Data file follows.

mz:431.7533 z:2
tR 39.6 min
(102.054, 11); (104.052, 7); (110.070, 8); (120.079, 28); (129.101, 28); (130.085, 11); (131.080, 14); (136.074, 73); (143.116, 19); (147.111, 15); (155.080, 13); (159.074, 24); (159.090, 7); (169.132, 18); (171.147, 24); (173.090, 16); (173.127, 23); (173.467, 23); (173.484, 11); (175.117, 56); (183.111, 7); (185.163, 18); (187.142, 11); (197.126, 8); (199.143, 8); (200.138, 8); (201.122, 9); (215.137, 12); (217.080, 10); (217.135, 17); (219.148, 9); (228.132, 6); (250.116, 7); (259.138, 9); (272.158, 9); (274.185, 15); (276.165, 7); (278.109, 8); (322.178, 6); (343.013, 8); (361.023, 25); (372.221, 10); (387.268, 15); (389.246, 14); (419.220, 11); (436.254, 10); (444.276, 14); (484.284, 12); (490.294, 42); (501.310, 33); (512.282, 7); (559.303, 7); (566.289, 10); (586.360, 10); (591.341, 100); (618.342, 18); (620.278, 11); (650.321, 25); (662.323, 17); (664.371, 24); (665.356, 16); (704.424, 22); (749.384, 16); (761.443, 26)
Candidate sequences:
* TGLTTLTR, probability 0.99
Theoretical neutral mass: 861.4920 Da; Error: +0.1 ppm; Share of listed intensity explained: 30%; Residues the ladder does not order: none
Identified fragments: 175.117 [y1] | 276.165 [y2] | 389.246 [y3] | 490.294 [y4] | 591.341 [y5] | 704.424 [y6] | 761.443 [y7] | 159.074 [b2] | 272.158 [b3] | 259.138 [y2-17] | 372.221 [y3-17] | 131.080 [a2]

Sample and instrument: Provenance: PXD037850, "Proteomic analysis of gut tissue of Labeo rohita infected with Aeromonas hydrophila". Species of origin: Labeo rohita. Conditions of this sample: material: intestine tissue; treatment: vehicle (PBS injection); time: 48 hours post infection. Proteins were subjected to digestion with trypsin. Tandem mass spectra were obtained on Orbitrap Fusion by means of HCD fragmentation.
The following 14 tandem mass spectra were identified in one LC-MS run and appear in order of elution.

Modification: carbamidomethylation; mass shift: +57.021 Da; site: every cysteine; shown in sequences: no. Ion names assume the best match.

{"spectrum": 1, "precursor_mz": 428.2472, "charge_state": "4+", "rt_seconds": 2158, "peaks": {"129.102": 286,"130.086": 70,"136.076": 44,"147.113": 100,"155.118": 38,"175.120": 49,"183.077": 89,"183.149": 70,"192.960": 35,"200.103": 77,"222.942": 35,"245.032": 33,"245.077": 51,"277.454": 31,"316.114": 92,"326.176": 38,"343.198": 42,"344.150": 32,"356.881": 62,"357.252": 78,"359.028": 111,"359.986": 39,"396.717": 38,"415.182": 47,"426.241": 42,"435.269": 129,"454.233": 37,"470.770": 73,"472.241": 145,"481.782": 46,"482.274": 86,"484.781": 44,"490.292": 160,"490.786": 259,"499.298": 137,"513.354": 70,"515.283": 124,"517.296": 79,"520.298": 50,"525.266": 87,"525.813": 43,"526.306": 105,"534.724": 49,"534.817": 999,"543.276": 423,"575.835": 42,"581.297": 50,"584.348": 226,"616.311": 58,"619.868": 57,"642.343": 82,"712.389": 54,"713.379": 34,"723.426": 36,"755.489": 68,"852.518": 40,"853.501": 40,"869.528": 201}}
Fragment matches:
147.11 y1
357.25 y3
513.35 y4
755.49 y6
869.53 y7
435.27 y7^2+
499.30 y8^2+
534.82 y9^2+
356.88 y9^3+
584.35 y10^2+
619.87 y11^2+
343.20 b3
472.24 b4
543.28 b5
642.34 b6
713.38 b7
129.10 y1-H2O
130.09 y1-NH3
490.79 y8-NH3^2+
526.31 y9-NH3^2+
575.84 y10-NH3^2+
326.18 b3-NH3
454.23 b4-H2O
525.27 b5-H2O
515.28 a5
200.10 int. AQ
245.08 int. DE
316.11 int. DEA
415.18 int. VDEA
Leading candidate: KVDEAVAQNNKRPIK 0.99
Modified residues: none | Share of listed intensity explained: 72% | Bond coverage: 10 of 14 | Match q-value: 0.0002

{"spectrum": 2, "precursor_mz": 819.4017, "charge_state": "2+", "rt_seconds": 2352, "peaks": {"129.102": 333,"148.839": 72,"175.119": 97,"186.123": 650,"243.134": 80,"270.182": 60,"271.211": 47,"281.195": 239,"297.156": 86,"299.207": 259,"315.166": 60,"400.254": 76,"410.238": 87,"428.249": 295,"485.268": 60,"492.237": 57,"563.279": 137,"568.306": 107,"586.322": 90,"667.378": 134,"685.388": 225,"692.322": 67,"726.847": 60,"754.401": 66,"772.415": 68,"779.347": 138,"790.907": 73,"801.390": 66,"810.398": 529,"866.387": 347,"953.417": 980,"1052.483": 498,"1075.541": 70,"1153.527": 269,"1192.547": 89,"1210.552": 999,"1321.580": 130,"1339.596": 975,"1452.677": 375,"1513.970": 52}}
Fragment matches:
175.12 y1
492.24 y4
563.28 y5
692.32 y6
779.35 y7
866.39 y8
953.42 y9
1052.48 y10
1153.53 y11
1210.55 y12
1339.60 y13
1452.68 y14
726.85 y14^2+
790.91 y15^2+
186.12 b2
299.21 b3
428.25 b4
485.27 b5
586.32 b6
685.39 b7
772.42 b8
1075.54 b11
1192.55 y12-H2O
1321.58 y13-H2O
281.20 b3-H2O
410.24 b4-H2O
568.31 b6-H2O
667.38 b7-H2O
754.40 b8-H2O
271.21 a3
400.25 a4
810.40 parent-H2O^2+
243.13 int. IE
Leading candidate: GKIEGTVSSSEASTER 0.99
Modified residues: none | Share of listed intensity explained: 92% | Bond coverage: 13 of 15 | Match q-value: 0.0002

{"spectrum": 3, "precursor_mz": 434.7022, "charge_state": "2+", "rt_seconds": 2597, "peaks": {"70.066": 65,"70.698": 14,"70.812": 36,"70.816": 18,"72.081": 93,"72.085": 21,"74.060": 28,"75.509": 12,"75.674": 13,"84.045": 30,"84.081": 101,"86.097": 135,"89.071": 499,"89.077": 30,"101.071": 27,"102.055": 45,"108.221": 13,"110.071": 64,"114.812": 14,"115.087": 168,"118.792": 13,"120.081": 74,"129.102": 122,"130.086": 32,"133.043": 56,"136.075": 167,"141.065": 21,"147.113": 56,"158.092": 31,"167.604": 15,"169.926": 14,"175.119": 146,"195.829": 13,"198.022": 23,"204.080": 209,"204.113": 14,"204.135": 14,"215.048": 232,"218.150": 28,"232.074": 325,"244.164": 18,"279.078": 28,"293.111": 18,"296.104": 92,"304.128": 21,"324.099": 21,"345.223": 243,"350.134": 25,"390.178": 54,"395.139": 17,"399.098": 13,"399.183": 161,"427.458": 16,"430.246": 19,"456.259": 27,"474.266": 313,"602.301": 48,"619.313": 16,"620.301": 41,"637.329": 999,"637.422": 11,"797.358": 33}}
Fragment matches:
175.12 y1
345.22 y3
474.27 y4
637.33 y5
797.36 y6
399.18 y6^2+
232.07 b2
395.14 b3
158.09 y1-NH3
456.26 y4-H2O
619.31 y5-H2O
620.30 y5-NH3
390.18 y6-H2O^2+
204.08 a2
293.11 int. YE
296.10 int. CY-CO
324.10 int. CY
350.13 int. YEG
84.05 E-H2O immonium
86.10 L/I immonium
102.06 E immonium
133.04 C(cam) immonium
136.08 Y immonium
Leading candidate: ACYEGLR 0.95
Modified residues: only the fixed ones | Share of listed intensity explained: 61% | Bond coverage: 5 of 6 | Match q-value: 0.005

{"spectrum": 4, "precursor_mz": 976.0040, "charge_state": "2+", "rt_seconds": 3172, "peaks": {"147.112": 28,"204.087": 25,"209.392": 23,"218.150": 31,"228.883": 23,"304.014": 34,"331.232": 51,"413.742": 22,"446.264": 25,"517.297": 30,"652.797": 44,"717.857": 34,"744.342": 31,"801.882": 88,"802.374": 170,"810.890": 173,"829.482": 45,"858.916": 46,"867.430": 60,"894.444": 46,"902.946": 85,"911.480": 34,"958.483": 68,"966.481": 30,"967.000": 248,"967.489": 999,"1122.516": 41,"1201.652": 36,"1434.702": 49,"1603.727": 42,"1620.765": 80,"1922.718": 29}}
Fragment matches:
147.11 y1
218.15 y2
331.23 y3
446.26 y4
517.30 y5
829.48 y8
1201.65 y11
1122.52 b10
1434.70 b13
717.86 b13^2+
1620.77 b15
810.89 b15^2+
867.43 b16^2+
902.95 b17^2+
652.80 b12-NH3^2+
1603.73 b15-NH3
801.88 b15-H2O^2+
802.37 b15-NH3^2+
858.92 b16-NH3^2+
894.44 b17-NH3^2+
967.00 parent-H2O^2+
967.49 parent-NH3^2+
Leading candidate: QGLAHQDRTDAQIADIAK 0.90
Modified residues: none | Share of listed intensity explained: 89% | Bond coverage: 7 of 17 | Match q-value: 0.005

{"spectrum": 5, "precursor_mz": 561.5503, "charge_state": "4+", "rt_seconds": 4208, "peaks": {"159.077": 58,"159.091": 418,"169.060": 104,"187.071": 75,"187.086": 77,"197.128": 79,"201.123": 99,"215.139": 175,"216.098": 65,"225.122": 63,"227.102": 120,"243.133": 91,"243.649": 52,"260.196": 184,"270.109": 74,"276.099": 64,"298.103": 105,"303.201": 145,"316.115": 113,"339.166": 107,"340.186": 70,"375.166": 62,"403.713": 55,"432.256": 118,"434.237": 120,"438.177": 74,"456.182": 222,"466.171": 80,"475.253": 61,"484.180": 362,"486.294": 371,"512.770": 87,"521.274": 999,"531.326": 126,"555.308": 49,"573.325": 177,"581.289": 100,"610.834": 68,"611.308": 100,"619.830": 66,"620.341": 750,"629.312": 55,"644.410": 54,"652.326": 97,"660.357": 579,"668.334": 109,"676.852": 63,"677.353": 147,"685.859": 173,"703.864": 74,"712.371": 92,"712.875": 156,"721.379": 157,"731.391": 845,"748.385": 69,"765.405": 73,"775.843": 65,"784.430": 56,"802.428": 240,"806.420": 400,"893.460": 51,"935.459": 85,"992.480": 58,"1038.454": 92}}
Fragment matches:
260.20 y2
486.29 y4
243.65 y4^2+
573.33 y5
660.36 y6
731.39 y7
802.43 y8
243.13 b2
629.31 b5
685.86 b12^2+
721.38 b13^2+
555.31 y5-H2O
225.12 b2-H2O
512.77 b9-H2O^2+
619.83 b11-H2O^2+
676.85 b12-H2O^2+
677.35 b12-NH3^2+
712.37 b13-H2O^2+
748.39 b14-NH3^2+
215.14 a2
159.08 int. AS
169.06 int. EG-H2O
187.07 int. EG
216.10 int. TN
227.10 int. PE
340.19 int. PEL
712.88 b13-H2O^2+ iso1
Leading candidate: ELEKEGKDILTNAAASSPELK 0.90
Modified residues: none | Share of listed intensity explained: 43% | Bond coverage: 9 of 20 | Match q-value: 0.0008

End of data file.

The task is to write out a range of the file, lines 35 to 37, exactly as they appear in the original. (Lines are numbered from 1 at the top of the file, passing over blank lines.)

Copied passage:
454.23 b4-H2O
525.27 b5-H2O
515.28 a5